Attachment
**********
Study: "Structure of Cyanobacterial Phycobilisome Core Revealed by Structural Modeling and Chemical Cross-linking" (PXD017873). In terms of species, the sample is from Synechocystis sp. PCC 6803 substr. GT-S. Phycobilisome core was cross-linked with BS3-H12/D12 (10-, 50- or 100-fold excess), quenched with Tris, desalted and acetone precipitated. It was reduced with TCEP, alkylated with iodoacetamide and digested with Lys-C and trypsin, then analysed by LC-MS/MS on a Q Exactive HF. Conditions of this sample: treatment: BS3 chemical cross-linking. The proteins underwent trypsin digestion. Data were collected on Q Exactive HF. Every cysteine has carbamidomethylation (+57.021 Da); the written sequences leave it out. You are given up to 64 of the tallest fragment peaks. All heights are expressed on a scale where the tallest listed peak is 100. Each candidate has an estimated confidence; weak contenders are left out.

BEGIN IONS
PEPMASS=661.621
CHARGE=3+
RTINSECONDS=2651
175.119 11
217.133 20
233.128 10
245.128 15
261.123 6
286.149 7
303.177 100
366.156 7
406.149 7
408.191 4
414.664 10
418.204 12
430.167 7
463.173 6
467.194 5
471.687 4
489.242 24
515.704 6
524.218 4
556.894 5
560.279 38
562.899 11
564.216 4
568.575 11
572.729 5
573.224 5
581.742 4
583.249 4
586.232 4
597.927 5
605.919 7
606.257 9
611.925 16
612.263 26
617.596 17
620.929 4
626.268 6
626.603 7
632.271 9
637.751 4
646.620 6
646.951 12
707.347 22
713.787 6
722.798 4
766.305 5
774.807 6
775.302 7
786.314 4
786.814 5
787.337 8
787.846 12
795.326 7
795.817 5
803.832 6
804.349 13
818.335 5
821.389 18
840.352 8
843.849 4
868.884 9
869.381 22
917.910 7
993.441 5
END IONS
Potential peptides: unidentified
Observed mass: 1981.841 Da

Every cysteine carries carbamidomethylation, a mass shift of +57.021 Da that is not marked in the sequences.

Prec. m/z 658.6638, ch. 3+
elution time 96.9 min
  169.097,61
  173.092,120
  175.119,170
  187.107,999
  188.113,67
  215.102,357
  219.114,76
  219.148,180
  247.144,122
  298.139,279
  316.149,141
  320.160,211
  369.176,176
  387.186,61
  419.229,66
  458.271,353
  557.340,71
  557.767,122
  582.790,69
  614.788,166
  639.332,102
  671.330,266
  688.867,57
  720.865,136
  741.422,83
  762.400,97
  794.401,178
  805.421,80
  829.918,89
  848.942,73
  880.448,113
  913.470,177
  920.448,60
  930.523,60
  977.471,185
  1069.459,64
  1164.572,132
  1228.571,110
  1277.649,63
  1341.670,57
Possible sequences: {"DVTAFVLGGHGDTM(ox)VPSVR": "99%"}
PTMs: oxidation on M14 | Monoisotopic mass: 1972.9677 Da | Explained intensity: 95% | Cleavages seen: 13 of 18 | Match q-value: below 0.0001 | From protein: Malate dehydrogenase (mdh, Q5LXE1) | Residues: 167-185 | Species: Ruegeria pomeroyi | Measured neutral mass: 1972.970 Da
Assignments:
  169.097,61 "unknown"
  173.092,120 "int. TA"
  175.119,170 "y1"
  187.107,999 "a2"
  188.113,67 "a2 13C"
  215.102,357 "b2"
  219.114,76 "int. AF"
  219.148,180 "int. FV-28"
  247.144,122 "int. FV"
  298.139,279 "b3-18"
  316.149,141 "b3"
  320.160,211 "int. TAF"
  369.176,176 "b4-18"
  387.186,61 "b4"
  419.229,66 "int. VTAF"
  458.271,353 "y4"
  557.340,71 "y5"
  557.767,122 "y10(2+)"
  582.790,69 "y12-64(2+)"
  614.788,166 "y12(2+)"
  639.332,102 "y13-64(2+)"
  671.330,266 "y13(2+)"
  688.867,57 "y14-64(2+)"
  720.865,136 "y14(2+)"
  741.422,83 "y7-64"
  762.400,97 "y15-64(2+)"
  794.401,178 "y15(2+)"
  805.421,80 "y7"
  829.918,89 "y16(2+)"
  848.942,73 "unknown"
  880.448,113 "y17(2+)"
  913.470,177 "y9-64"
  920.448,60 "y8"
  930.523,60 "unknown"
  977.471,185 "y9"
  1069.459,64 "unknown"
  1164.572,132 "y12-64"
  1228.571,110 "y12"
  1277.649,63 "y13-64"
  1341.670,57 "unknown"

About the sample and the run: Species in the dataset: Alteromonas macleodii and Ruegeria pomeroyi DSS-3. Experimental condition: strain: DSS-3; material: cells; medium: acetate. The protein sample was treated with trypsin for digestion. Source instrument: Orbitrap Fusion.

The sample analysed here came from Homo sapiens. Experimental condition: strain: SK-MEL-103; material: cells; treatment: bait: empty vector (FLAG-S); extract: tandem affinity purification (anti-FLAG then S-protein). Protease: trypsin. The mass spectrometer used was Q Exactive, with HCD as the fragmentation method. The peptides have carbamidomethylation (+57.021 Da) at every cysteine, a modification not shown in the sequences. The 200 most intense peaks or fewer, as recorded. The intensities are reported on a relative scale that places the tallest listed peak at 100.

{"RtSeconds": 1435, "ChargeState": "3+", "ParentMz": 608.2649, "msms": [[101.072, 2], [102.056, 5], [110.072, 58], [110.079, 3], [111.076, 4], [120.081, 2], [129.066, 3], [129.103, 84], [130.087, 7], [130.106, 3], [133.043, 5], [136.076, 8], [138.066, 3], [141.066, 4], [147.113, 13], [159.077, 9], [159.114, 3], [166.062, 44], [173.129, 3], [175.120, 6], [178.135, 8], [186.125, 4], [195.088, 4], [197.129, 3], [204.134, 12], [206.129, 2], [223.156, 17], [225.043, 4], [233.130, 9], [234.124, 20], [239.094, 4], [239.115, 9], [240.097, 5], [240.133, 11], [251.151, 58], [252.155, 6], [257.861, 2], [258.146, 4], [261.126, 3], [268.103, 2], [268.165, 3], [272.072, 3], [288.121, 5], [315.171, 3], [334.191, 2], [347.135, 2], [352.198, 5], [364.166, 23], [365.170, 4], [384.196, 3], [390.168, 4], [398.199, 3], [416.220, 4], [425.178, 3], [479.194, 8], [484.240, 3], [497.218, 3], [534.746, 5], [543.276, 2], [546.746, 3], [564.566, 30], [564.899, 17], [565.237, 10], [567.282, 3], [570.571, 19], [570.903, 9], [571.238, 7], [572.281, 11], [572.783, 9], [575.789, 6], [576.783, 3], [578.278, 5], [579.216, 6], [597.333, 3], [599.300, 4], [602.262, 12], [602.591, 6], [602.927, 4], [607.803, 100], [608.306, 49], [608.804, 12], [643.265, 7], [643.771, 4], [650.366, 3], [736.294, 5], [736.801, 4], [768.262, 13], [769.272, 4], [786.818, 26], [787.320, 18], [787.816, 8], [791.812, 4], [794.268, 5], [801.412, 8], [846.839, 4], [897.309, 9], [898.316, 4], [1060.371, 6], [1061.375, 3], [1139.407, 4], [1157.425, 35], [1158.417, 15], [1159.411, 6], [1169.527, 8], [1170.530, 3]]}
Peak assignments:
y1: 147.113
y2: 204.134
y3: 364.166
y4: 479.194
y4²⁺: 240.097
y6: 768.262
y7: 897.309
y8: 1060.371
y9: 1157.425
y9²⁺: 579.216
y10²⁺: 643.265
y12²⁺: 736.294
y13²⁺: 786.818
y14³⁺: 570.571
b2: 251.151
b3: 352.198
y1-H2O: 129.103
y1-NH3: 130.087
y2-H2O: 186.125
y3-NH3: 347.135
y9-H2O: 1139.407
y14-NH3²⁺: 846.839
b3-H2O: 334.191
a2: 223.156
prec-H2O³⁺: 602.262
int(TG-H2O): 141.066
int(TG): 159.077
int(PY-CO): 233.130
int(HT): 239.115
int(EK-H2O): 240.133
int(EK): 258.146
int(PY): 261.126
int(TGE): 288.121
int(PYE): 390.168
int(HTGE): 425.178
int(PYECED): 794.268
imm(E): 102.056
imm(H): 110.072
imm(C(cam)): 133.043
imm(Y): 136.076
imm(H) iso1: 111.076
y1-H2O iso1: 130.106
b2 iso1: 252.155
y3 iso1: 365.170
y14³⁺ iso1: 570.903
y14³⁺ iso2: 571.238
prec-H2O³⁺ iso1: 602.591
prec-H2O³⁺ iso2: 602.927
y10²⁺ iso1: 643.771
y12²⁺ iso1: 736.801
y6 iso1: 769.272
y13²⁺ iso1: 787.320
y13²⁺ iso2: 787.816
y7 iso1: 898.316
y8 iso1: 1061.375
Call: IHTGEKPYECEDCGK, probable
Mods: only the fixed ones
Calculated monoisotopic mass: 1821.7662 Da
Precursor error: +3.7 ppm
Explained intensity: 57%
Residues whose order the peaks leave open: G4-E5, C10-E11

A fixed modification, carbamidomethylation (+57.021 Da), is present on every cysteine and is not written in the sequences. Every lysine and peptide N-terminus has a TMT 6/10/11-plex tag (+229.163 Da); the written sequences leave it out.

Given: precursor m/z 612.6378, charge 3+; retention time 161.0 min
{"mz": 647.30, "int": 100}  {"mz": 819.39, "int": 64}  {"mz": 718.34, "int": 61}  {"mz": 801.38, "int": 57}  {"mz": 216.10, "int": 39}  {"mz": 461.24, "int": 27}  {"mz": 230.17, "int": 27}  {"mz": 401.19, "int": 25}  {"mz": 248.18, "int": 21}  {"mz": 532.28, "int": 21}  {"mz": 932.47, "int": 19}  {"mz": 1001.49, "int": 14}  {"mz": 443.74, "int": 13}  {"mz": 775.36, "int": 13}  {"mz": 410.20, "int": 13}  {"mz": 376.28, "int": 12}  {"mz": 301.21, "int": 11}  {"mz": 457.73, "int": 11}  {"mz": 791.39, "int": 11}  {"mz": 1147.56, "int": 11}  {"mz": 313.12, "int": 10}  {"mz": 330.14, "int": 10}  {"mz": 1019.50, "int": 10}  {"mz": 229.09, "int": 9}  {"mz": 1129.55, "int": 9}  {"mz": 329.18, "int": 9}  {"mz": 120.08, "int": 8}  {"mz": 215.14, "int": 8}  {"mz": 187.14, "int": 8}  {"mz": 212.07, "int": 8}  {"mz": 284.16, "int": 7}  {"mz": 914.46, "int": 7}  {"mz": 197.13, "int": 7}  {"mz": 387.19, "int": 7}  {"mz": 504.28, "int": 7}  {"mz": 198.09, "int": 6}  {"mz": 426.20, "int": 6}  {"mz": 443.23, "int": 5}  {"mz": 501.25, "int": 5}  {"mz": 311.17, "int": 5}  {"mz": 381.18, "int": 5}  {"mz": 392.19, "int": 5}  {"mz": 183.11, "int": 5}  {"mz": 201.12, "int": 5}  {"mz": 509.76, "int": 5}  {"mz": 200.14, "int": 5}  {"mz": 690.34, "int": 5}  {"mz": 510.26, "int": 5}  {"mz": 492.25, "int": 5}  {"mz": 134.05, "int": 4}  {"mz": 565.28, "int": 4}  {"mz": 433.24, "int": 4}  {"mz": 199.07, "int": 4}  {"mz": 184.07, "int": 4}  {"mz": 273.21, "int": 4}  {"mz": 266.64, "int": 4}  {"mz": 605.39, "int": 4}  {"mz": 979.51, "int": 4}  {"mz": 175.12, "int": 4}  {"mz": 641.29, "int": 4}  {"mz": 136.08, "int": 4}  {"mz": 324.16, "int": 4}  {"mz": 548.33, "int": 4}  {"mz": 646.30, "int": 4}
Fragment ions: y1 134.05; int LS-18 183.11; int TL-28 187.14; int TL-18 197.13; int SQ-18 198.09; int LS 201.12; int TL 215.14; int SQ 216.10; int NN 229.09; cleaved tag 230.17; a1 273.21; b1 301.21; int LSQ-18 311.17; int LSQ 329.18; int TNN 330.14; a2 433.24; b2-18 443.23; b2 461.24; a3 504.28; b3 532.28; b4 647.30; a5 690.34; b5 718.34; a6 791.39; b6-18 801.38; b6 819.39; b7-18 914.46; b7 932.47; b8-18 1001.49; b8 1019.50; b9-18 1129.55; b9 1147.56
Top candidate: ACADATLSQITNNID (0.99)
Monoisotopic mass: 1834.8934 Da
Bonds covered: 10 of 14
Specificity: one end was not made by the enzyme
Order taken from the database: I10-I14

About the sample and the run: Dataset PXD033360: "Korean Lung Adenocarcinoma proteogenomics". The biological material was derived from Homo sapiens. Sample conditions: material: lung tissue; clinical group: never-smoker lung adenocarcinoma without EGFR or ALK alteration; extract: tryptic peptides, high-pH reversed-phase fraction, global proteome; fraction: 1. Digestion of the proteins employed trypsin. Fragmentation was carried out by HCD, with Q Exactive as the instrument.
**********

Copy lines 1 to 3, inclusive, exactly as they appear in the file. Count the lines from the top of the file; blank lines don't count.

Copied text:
Study: "Structure of Cyanobacterial Phycobilisome Core Revealed by Structural Modeling and Chemical Cross-linking" (PXD017873). In terms of species, the sample is from Synechocystis sp. PCC 6803 substr. GT-S. Phycobilisome core was cross-linked with BS3-H12/D12 (10-, 50- or 100-fold excess), quenched with Tris, desalted and acetone precipitated. It was reduced with TCEP, alkylated with iodoacetamide and digested with Lys-C and trypsin, then analysed by LC-MS/MS on a Q Exactive HF. Conditions of this sample: treatment: BS3 chemical cross-linking. The proteins underwent trypsin digestion. Data were collected on Q Exactive HF. Every cysteine has carbamidomethylation (+57.021 Da); the written sequences leave it out. You are given up to 64 of the tallest fragment peaks. All heights are expressed on a scale where the tallest listed peak is 100. Each candidate has an estimated confidence; weak contenders are left out.

BEGIN IONS
PEPMASS=661.621